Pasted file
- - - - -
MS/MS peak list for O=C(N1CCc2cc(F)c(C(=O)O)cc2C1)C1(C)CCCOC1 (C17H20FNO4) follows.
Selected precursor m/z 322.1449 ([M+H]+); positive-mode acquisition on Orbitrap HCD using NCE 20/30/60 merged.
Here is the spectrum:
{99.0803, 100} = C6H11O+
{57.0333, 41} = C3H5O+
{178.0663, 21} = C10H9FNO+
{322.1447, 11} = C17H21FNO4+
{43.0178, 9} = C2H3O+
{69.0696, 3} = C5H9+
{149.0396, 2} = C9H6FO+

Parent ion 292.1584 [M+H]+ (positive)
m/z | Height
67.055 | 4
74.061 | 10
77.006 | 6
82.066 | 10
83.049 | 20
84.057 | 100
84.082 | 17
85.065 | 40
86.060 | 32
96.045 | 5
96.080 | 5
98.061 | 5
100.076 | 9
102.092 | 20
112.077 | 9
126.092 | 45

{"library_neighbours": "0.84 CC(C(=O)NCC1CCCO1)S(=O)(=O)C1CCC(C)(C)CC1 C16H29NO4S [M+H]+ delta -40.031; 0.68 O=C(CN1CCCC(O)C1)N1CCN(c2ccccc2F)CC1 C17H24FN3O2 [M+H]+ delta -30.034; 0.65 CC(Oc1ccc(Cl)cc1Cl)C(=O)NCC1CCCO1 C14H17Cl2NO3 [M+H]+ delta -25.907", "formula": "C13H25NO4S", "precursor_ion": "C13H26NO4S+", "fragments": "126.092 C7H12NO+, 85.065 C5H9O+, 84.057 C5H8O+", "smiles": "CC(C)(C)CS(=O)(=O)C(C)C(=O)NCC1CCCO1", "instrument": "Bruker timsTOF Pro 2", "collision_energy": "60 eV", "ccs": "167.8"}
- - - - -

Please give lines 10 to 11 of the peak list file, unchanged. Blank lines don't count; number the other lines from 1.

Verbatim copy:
{149.0396, 2} = C9H6FO+

Parent ion 292.1584 [M+H]+ (positive)